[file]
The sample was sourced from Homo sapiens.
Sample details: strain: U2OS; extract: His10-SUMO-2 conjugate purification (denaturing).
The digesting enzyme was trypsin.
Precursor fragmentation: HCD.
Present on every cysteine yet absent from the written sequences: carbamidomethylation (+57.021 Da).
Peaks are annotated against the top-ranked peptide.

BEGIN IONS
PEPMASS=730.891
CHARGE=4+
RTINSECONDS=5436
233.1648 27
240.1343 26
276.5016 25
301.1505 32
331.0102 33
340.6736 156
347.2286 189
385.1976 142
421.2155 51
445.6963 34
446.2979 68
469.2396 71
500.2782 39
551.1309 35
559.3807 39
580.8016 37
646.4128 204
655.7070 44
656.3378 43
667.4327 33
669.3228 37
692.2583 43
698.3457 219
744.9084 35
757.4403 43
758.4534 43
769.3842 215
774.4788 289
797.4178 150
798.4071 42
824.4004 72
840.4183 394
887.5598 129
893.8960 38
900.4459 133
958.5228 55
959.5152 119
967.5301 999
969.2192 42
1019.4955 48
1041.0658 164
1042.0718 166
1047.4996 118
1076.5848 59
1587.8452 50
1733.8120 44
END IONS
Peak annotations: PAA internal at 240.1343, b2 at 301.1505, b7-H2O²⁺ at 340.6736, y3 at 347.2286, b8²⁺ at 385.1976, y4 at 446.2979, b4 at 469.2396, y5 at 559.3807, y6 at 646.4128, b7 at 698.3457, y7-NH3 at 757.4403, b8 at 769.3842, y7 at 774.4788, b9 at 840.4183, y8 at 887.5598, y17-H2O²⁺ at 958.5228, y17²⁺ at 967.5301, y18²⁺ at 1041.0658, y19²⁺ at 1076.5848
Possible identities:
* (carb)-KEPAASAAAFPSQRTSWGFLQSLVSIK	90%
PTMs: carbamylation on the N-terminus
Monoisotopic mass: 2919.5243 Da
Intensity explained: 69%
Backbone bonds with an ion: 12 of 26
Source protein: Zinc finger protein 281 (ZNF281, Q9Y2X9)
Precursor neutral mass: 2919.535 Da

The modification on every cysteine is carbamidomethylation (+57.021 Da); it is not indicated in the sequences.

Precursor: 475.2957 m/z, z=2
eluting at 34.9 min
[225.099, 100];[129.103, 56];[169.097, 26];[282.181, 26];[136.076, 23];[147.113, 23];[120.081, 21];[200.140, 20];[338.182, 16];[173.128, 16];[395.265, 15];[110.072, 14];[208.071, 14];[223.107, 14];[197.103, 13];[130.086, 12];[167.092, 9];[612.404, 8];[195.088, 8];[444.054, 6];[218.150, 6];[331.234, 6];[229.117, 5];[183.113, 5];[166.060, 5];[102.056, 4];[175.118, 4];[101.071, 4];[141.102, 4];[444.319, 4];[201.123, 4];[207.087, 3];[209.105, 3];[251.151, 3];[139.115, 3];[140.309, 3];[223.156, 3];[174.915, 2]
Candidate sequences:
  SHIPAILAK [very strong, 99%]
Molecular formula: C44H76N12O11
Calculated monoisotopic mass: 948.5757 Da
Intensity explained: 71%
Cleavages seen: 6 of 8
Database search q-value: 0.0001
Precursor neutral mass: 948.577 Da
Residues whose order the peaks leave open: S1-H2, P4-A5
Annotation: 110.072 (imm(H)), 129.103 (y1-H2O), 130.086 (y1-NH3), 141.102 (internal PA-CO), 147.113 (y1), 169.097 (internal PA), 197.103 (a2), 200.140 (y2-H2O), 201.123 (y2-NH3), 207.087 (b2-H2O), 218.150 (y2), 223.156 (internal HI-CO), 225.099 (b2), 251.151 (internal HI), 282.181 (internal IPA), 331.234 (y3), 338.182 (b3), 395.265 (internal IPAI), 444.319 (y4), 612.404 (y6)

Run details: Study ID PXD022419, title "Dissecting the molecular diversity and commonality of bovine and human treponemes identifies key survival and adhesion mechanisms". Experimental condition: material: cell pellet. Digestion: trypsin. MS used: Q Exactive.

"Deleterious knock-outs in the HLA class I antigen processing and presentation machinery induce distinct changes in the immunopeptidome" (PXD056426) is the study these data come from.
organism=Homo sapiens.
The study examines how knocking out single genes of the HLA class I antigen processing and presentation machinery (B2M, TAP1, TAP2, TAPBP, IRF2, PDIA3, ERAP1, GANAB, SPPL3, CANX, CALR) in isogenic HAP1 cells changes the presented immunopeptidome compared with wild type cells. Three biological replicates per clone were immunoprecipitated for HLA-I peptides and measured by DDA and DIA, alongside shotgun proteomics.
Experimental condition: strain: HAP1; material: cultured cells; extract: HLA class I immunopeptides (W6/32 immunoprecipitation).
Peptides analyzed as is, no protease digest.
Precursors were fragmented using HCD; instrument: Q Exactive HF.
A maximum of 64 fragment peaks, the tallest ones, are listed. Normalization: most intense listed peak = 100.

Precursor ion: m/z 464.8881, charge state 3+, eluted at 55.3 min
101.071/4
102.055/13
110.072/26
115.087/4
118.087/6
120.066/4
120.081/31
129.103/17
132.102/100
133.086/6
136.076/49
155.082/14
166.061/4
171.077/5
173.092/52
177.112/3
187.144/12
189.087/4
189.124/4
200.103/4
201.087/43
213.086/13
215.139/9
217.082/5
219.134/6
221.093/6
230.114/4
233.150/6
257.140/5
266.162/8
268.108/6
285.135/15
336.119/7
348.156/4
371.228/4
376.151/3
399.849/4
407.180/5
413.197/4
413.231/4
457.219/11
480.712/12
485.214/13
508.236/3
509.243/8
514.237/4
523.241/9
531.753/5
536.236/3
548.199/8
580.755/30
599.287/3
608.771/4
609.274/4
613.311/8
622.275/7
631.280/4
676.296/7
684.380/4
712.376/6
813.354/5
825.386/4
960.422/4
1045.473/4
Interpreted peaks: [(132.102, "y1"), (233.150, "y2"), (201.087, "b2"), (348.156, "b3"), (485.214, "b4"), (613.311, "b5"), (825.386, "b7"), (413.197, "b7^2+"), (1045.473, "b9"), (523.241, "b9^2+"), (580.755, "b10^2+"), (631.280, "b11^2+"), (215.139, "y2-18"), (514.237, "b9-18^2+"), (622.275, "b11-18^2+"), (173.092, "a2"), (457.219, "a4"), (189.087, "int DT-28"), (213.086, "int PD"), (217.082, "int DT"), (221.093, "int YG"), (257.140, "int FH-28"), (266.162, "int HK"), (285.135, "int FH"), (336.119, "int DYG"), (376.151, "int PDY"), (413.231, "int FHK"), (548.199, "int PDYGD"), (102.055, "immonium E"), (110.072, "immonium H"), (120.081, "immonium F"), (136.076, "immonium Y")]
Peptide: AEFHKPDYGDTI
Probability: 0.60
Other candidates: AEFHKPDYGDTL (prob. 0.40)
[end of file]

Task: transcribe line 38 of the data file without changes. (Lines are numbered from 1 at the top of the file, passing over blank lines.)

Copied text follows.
774.4788 289